Transparency, a 500-mile Journey
There’s an entertaining story that has been going around for years in the sysadmin forums about how a University of North Carolina sysadmin gets a call from a user who’s growing desperate over a problem with the department’s email server: nobody in his department is able to send emails to destinations that are over 500 miles in distance. The sysadmin argues that’s just impossible, email is not bound by physical distances. However, the user insists he has researched the problem thoroughly.
The sysadmin gives in and decides to test the user’s hypothesis. To his upmost surprise, an email to Providence fails while one to New York works. He repeats the test many times over to similar results. To his amazement, the claim was true although it defied common sense.
The user also had a hunch. He pinpointed a system patch that occurred around those days. But the consultant that made the changes attested he “didn’t touch the email system.”
Digging deeper, these were some of the user assertions checked:
- Emails won’t go past a 500 mile radius (confirmed)
- System was patched recently (confirmed)
- Consultant who patched says email is not involved (claim)
The sysadmin realizes that the problem is a misconfiguration related to changes applied by the patch: sendmail timeout values were reset to defaults. That meant emails would timeout trying to reach servers beyond 500 miles, and thus never be delivered.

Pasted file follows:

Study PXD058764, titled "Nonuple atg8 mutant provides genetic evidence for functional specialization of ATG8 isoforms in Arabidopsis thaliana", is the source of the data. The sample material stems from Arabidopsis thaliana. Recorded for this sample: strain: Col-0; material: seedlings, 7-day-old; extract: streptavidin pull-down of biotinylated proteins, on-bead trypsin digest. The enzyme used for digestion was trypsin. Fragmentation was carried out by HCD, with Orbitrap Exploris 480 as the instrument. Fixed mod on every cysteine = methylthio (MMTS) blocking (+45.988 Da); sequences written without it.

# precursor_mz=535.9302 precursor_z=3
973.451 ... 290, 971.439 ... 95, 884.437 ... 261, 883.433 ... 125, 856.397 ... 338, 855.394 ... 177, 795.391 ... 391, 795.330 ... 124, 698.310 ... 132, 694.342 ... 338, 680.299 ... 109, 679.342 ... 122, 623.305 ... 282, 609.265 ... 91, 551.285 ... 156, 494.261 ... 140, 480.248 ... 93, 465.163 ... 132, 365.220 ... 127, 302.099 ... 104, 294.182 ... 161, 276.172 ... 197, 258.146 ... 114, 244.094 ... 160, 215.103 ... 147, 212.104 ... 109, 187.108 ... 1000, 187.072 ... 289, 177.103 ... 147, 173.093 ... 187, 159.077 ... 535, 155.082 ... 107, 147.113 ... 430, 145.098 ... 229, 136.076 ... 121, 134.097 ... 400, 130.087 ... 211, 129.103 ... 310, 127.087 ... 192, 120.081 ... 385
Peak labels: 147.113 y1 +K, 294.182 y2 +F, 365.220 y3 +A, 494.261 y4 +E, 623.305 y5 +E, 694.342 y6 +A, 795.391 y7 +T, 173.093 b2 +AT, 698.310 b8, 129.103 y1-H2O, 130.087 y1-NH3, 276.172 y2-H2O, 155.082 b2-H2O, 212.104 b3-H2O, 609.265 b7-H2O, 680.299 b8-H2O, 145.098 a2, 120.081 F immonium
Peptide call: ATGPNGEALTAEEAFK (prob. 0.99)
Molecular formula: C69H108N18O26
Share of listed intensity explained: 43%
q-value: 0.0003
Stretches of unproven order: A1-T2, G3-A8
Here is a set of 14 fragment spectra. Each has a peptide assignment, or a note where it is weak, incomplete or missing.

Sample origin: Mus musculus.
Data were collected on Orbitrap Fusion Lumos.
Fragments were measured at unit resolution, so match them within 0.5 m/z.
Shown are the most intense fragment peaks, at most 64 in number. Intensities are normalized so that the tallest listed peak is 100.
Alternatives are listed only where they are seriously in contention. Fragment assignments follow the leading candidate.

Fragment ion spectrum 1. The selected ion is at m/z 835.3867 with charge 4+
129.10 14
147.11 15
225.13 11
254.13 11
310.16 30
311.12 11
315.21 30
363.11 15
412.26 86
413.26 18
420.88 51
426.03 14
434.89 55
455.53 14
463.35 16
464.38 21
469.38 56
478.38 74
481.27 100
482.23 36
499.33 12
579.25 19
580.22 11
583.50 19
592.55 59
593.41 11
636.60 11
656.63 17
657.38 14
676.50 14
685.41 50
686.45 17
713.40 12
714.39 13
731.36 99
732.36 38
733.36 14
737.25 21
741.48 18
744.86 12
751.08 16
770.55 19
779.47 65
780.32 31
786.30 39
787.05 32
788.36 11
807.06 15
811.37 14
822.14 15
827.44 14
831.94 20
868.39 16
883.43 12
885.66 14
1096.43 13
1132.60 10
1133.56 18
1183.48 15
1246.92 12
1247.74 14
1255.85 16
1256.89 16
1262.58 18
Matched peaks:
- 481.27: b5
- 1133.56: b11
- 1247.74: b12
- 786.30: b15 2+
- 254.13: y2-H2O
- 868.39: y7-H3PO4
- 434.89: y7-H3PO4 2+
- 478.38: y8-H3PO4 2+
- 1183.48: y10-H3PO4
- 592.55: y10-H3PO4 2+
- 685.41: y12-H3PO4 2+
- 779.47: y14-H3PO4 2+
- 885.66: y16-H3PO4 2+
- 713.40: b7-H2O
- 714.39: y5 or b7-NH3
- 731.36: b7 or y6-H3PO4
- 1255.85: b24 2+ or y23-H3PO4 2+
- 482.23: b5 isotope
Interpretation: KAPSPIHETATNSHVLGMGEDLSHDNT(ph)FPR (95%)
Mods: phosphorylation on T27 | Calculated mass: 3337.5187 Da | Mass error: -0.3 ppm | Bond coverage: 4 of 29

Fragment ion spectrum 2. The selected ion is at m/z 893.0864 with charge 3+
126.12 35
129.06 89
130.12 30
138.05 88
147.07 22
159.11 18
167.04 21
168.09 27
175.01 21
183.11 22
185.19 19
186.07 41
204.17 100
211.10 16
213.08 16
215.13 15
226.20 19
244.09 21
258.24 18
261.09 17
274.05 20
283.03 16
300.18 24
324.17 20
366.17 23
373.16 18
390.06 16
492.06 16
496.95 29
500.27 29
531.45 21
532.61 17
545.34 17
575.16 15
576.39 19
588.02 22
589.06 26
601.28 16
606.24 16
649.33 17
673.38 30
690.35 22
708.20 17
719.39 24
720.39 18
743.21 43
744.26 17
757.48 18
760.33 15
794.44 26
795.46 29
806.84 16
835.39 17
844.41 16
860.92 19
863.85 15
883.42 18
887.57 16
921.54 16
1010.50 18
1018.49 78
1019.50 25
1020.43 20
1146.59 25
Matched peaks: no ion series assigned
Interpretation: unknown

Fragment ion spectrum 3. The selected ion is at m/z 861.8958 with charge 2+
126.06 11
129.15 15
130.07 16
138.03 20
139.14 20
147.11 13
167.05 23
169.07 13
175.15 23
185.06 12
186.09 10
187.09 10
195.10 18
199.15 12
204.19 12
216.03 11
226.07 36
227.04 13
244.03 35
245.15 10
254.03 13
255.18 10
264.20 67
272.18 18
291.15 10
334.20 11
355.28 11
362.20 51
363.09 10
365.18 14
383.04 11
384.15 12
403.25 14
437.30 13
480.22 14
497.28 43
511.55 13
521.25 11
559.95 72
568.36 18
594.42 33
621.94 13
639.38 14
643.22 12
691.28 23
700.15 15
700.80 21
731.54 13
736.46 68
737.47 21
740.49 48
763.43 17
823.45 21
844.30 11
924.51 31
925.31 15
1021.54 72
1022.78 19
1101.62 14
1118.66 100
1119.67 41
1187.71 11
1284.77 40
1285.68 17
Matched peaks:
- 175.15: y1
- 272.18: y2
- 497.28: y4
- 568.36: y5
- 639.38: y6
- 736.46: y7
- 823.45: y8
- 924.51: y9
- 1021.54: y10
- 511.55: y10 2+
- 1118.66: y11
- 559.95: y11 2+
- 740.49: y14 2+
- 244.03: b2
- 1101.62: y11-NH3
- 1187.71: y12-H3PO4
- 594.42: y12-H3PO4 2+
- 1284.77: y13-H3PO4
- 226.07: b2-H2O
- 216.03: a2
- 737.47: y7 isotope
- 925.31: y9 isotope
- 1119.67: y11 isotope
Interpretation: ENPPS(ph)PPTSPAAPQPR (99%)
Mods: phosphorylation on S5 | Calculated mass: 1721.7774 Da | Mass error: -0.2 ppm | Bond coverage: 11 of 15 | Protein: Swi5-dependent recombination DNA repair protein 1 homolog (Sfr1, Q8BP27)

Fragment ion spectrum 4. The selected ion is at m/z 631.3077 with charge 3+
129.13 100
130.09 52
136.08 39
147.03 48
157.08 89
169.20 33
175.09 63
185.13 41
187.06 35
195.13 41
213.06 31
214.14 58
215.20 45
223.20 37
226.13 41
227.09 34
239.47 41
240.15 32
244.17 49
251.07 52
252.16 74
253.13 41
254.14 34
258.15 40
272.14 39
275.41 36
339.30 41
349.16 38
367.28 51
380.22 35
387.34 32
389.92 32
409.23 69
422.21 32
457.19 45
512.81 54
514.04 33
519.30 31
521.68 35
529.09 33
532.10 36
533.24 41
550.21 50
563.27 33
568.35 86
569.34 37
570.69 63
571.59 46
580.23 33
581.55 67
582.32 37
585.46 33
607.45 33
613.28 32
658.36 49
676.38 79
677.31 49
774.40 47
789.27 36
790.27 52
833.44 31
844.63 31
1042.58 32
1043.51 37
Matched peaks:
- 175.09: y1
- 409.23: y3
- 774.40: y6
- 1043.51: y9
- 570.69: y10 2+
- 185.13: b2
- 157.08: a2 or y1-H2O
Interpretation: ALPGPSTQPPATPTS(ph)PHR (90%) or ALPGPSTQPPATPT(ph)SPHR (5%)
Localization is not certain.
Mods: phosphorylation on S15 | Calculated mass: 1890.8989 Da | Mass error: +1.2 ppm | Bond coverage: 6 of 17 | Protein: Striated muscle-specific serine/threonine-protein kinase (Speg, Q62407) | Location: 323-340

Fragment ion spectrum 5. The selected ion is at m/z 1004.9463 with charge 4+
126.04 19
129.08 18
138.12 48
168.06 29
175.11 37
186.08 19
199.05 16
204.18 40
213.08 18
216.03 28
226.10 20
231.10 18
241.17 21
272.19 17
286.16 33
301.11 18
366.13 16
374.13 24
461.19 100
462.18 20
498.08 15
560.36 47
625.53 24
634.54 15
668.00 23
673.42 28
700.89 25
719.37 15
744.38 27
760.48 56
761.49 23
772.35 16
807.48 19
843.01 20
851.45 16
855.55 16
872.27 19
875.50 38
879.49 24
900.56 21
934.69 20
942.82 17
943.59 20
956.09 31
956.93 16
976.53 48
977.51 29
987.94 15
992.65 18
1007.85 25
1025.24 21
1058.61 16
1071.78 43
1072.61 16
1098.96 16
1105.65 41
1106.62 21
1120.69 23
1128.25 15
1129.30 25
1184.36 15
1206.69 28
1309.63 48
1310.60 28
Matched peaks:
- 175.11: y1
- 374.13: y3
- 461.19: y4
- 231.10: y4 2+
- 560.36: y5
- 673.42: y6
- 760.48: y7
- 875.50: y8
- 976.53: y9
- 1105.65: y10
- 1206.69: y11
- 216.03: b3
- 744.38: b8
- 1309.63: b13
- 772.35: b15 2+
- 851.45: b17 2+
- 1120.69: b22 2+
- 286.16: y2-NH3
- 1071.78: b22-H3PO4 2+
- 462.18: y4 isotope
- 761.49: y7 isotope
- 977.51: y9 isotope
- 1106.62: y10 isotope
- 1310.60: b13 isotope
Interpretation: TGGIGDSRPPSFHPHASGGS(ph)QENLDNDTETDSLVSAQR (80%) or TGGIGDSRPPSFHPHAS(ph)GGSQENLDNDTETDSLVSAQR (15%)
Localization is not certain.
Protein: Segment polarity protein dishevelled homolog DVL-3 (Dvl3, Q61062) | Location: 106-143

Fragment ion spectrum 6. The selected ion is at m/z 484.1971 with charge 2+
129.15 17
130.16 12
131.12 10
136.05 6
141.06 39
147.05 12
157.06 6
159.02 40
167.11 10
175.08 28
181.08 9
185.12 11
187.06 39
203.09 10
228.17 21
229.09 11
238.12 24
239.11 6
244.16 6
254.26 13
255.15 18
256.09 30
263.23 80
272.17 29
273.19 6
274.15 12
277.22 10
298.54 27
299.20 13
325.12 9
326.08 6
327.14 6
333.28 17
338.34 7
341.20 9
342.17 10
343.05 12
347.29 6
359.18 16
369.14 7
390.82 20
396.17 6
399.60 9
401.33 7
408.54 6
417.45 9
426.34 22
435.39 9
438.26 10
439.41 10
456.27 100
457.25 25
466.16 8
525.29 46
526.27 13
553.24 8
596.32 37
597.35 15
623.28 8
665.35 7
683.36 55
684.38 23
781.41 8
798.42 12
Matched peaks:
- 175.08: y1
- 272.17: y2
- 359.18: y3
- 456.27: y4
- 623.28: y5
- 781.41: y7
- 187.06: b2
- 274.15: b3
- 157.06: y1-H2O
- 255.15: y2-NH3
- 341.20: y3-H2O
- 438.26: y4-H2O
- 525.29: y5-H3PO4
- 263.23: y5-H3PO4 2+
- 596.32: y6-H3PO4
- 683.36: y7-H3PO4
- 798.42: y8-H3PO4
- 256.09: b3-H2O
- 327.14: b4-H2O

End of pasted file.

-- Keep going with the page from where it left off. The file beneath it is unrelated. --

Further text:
The user was right
Here’s another story: Database guy stumbles with some hot issues reported in the company’s service management system: several users are complaining about sluggish response times. Those issues are not related directly to his area, database administration, they have not been assigned to him and the database dashboard is reporting normal response times. Then, as the morning progresses, he happens to notice some broker log cleanup is still running from the night before in one of the backend machines he has access to. Looks like somebody else’s faulty script had gone berserk, but kept below the monitoring thresholds. He then comments on the issue, alerting the assigned engineers his take on a probable cause. Swiftly, the problem is tackled and system is back to normal.
The lesson here is that our hero had access to all company issue queues. In fact, at this particular organization everyone has access to any issue, request or bug queue. It’s company policy to give everyone read access to even the most unrelated systems.
Why? Well, how many times does a user have a hunch of what’s going on behind a system problem? By “a hunch” I don’t mean right or wrong. Many times information relayed by the user in a support ticket is, well, just a wild guess. These wild guesses may be wildly unrelated to the underlying problem. So, how do we increase the value of everyone’s contribution to delivering better services?
Transparency is the answer. Giving teams access to information increases the chances of detecting patterns only the human brain can recognize, connecting apparently unrelated dots. Patterns that no report, Excel spreadsheet or hypercube can reveal.